Naming the Fear & Claiming the Truth

Faith, Fertility and Me

Living with infertility is like being a passenger on a plane experiencing constant turbulence, with no idea how long the flight is, where you’re going or when you’re going to land. There’s nothing you can do except put your seatbelt on and ride it out. It’s a scary place to be.

Becca plane

Someone recently asked me how I manage to find peace while dealing with such turbulence. I often tell people my Christian faith helps me through difficult times, but I’m aware this can come across as a bit wishy-washy. What does that actually mean? This has led me to reflect on what ‘having faith’ looks like in my everyday life.

For me, faith is active; it’s a doing word, not just some far-flung concept. It’s an enabler. It creates a safe environment in which I can sing when I’m winning and cry when I’m losing. It is the solid rock…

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Intro: Why I’m Blogging

A post by my friend Becca.

Faith, Fertility and Me

It’s 2018 and my new year’s resolution is to write a blog. Why? Well, I think I have a story to tell and I’m narcissistic enough to believe people may want to read it, but not committed enough to write a book (flippin’ millennials). So blogging it is.

Storytelling is the essential human activity. The harder the situation, the more essential it is.

Tim O’Brien

This blog is my well-meaning attempt to write about faith, fertility and me, in that order of importance.

As a young married woman with a decent income, a mortgage, two cats and no children, I sometimes get asked: ‘Have you thought about having kids?’ This question is getting more frequent the older I get. It seems people I barely know feel morally obliged to remind me that my ‘body-clock is ticking’ and ‘it’s all downhill at 30’.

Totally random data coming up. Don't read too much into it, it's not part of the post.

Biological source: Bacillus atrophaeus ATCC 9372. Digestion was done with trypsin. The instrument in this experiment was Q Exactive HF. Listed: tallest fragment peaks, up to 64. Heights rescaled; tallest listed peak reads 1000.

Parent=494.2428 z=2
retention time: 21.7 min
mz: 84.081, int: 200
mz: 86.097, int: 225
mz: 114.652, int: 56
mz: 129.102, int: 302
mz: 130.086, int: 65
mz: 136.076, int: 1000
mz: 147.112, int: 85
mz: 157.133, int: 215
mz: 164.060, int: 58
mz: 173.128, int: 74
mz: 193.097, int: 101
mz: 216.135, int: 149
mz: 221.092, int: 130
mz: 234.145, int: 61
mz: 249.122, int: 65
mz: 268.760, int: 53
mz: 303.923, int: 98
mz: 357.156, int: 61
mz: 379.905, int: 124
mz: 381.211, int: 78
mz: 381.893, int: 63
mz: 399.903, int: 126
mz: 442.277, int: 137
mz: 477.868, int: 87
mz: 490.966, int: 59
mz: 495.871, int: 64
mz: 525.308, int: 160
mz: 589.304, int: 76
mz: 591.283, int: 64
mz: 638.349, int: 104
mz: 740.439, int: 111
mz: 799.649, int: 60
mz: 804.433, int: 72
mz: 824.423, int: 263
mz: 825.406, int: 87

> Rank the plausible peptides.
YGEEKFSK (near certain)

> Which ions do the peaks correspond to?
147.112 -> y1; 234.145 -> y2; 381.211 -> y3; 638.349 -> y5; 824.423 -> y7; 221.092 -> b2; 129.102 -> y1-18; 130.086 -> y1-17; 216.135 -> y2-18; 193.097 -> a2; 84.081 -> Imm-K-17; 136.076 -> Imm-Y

The truth is my husband and I have…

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Dear every cancer patient I ever took care of, I’m sorry. I didn’t get it.

Here Comes the Sun


Dear every cancer patient I ever took care of, I’m sorry. I didn’t get it.

This thought has been weighing heavy on my heart since my diagnosis. I’ve worked in oncology nearly my entire adult life. I started rooming and scheduling patients, then worked as a nursing assistant through school, and finally as a nurse in both the inpatient and outpatient settings. I prided myself in connecting with my patients and helping them manage their cancer and everything that comes with it. I really thought I got it- I really thought I knew what it felt like to go through this journey. I didn’t.

I didn’t get what it felt like to actually hear the words. I’ve been in on countless diagnoses conversations and even had to give the news myself on plenty of occasions, but being the person the doctor is talking about is surreal. You were trying to…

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Life as a non-parent in a parent-centred world

A blog by my friend Milly.

Milly's Scribblings

There’s an article doing the rounds on Facebook called ‘Seven Things Women Without Children Want Moms to Know’. It’s a decent article, I’ve seen a few times in the past year, and I’d recommend any parent to read it to open their understanding of what it’s like for those of us who live without children.

I’m a non-parent, and after reading it, I felt I had a few things to add. These are just my perspectives and I don’t claim to speak for all non-parents.

Let me choose

Sometimes I want to be around children, sometimes I don’t. Let me choose, and let me change my mind.

In the ‘Seven Things.’ blog, one participant said:

“I’ve rarely been invited to dinner parties at homes with people with kids. Or to life festivities: confirmations, holiday celebrations, graduations, etc. I’d like to be invited. Please let me decide if I…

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Hello, Sunshine!

I love this poem.

The File Pile

I sigh,

From where I lie,

Chin held high,

While my eyes imbibe,

The flowing sky,

And all is right.

It’s an unusually bright,



Leaves of grass,



My back-

My hair and clothing,

Have dandelion seeds,

Clinging to them.

“The garden returns,

The flowers bloom, the weeds rise,

All from the sun’s rays.”

I sit up,

And feel the light,

Caress my face,

Hit my hair,

Warm my shoulders.

“Hello, Sunshine!

I’m glad you’ve stopped by,

Thanks for everything.”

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